Riding high on some promising Phase I data, Biogen ($BIIB) has mapped out a big late-stage program for its Alzheimer's disease treatment, making a risky bet that it can reverse decades of failure in the field.
The treatment, aducanumab, is an antibody targeting beta amyloid proteins, buildups in the brain widely believed to contribute to the disease's neurodegenerative effects. In Phase I data unveiled last month, Biogen's treatment did what no candidate of its kind managed before, notching a statistically significant improvement in cognition. The data, from just 166 patients, were enough to spur a great deal of renewed optimism around the industry, and now Biogen is taking the plunge on Phase III.
|Biogen R&D chief Doug Williams|
In the second half of 2015, the Big Biotech is planning to launch two 18-month studies on roughly 1,350 patients each, taking a page from its Phase I success and targeting Alzheimer's sufferers with early-stage disease. In the next few months, Biogen expects to get final signoff from the FDA on its trial design, clearing the way for recruitment. The company won't divulge much detail until then, R&D chief Doug Williams said on a call with analysts, but the company is broadly looking to replicate the treatment effect it found in Phase I.
In the earlier trial, three out of four dosage levels of BIIB037 led to statistically significant reductions in beta amyloid compared to placebo after 26 weeks, and, for the two doses with enough data to measure, that effect was even greater at week 54. More importantly, that reduction in beta amyloid correlated with statistically significant improvements over placebo on two common measures of cognition, a result many say affirms the hypothesis that the protein is to blame for Alzheimer's memory-destroying effects.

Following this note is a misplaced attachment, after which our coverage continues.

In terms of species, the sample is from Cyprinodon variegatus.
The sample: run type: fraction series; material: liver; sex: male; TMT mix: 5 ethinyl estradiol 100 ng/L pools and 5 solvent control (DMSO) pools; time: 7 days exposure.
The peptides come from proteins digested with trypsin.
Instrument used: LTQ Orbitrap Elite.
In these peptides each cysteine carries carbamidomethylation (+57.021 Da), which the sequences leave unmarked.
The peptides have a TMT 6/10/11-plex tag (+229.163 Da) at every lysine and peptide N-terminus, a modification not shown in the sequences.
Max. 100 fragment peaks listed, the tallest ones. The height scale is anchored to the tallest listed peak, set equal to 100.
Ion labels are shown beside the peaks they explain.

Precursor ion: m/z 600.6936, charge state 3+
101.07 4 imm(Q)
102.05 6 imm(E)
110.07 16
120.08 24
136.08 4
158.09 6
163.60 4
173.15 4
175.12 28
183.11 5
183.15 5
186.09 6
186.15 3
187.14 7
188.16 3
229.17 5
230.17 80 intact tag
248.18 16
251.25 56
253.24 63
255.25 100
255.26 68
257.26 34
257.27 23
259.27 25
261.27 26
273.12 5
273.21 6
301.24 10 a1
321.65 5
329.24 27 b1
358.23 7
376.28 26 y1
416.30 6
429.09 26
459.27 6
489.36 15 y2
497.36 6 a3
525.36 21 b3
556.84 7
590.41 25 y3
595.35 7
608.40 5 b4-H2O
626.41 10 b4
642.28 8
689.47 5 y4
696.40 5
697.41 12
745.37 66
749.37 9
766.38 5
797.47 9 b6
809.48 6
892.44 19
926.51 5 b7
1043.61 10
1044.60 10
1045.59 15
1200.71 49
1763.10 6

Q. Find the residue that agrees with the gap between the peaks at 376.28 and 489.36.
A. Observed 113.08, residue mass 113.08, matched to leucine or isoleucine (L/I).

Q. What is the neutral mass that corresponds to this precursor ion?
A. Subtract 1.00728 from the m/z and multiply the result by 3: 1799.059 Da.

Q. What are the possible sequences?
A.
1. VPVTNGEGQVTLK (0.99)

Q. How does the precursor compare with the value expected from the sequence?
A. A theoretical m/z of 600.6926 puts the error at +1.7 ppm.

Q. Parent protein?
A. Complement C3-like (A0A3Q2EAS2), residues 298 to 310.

Of course, Biogen isn't the first drugmaker to take an anti-amyloid agent into Phase III with big ambitions. Eli Lilly's ($LLY) solanezumab and Pfizer ($PFE) and Johnson & Johnson's ($JNJ) bapineuzumab each flamed out spectacularly in late-stage trials, and the dismal record of failure in Alzheimer's R&D otherwise speaks for itself. But Biogen and its supporters contend that the company's combination of a potentially best-in-class antibody and a strategy of targeting patients with mild Alzheimer's could make this time different.
Meanwhile, Biogen is settling in for the long haul in Alzheimer's development. In addition to its lead amyloid effort, the company is also working on treatments that target tau and BACE proteins, two other potential culprits in neurodegeneration. Biogen believes mixing and matching multiple approaches could be the key to fighting Alzheimer's down the line, Williams said, and the company is at work on preclinical studies to tease out that promise.
"Long term, our view is that this will become a combination market, and we're exploring a number of what I'd characterize as obvious combinations to look at right up front," Williams said.
- listen to the presentation